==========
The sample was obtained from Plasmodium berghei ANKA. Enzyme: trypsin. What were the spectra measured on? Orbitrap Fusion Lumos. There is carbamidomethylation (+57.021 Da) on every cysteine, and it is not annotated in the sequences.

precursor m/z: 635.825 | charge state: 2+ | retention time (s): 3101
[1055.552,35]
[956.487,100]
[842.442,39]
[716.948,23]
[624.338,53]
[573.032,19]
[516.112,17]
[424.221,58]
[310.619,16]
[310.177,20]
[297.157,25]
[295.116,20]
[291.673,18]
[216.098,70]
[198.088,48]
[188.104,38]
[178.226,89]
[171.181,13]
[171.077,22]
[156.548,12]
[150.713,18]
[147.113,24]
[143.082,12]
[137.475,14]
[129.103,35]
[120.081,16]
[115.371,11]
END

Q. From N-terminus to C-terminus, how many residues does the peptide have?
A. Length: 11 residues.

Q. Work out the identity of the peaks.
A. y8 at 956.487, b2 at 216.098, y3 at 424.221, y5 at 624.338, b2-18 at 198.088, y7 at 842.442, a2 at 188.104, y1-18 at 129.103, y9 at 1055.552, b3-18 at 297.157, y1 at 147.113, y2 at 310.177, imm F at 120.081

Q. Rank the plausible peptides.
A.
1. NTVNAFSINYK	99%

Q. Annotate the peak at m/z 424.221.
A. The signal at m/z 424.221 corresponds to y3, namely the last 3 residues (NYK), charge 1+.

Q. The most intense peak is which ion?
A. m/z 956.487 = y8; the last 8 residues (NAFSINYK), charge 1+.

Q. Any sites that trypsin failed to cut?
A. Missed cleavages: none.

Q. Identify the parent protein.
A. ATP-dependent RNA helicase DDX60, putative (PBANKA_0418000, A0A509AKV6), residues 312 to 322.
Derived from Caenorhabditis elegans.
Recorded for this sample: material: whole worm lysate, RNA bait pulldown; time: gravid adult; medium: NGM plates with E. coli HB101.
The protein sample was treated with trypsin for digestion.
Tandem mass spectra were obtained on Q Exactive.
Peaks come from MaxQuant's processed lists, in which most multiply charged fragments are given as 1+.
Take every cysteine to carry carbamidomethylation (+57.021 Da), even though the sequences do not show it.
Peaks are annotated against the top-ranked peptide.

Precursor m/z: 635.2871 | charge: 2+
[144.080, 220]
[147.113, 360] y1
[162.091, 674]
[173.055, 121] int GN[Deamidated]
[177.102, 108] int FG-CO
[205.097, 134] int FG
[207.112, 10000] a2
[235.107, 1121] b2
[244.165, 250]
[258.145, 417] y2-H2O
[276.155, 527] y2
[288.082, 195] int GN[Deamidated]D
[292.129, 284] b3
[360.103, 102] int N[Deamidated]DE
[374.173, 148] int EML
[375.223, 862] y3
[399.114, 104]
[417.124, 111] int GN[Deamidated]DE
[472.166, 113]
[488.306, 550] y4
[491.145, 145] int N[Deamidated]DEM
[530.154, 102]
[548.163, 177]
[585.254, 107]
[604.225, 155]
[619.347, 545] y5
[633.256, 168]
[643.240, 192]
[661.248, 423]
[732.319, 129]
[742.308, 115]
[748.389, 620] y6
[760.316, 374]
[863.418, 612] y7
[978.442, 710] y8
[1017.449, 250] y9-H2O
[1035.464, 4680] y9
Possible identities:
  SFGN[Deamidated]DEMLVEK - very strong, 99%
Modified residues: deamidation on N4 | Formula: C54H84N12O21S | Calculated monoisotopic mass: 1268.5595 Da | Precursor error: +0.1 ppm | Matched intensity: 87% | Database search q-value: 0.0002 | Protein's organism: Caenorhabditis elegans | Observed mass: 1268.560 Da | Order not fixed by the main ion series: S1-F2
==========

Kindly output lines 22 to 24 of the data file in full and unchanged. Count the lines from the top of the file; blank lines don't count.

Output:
[156.548,12]
[150.713,18]
[147.113,24]